POSTED ON MARCH 7, 2012:
Love Letters/Hate Mail
Tulsa Advocates for the Protection of Children (TAPC) would like to thank you and your company or group for your generous donation to Christmas for Kids. We were able to provide Christmas to 1,115 children residing in Tulsa County Child Welfare custody. This would not have been possible if it were not for your generous donations.
Please visit our newly updated website at tapchelps.org as your company or group is listed as donors to Christmas for Kids. While you are on our website please look at the different opportunities to volunteer. TAPC can use as many volunteers as possible throughout the year. TAPC also asks you to "like" us on Facebook and please invite all your friends to do the same!Please send this to everyone that helped your company or group as we would like to extend our thank you to EVERYONE! Thanks again for your donations during the Christmas holiday!
--April Waller, TAPC Program Director
Out With the Garbage
I say lets recycle Dewey and the rest of this group ("What a Mess," UTW Feb. 16-22).
Tulsa is so backwards, other cities are way ahead of us in almost every avenue ("What a Mess," UTW Feb. 16-22). Tulsa, not Oklahoma City was the jewel of Oklahoma, now, we just have people at the city levels try and do their own thing with out regards to what the citizens want and what is best for Tulsa. Keep it up and no one will want to here.
Once a week trash removal ("What a Mess," UTW Feb. 16-22)?? Next year, because of this, will they be voting on how to remove rodents because of the pileup at residences? What a farce this all is. I am for the recycling though, did it for years in another state.
Holy crap. "E-books won't survive if their print forbears vanish." People will get tired of the Internet, as it's just a passing fad ("How to Save Books," UTW Feb 23-29). Really? Quick! Someone print out the Internet before it's too late.
Rall's solution is... drum roll please... government intervention in setting price floors and juggling antitrust laws. This tone-deaf approach is so vastly similar to bailouts for auto companies and alternative energy firms that go flop anyway. Who pays for it? Your tax dollars. Maybe bailouts to Barnes and Noble will come with a cool catchphrase -- "Books -- too big to fail."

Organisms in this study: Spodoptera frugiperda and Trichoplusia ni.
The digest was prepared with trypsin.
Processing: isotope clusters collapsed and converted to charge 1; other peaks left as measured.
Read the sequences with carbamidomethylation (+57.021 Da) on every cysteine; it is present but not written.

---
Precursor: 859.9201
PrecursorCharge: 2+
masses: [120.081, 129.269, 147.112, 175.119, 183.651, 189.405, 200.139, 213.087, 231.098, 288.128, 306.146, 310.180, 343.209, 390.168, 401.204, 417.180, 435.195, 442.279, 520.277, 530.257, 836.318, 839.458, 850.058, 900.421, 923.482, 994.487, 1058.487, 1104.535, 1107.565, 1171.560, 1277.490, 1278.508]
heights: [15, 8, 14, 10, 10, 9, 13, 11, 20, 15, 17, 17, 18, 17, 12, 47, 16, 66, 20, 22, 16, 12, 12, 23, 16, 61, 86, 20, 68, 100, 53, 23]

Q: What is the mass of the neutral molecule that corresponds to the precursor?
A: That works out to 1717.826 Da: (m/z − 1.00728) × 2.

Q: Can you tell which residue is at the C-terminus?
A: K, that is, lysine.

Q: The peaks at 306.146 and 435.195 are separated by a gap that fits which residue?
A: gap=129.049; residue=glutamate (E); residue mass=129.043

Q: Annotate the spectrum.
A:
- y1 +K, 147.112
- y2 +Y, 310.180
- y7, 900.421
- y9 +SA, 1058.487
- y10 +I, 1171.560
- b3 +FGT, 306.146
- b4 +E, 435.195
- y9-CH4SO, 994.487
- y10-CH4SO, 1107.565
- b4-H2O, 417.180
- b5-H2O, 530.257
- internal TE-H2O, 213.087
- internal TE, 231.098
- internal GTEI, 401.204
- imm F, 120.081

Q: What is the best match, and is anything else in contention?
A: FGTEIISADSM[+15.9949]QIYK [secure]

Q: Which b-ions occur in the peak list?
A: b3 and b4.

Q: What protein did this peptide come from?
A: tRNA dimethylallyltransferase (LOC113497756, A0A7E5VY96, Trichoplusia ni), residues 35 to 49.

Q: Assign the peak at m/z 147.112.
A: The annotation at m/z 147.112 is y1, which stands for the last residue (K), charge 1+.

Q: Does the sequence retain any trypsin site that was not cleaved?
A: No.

If you're a hard-copy enthusiast (like me) and enjoy lining your floor-to-ceiling book shelves with weighty tomes, I might suggest stocking up on them now, maybe buying a subscription to 100 Greatest Books. They charge the crap out of you -- $25 per tome plus tax -- but all the faux leather sure looks purty.
The future will be more electronic, not less. It's been going in that direction for about, oh, the last 150 years. So don't listen to Rall. Government intervention in the free market in any and all cases only leads to perpetual subsidies of dying industries, wasted tax dollars, and simply prolonging the inevitable.
If everyone drives air-polluting, gas-guzzling, parking space hogging monstrosity of glass, metal, and rubber on four wheels to visit NYC's Brooklyn Bridge Park, it would look like my front lawn surrounded by a typical Wal-Mart parking lot on a Saturday afternoon ("Planting Crocuses in the Water," UTW March 1-7).
No matter the latest grandiose plans the George Kaiser Family Foundation has for the Blair Mansion, there is one looming white elephant already in place to devolve the $150 million project into nothing more than an insipid Utica Square-Wannabe-by-the-River.
Parks do not exist in vacuum. Visitors have to somehow get to them, either by car, bicycle, walk or bus. According to 2007 Complete Streets Task Force Report, there are almost 100,000 Tulsans who won't be able to get to park, simply because they don't have access to motor vehicles.
To be sure, the Foundation's $12 million worked wonders for the dual trails. But, if we continue with the tired paradigm of putting people in cars to get to the River, parking will be the bane of the project's success.
There is a high price to be paid for "free" parking. As the new traffic generator, the project should be held accountable for managing transportation demand, instead of the City taxpayers subsidizing road widening and "free" parking.
Given the alleged wealth of the Kaiser Foundation, it is surprising the undertaking is truly uninspired. Are there not enough South Tulsa parks?
Do the park. But, I challenge the Foundation to invest $890 million for a much bolder vision: Re-engineer a new Tulsa where the average commuter needs no valid driver's license to conveniently live, work, and play. Channels Project for the 99 percent, saving every Tulsan over $5,000 per year, every year.
Imagine a Tulsa where the obesity rate cut in half by 2020.
Imagine a Tulsa where citizens are not subject to the death penalty just for jaywalking across 41st and Yale.
Are you up for the challenge, GKFF? Which project will it be, Blair Park or Blair Witch?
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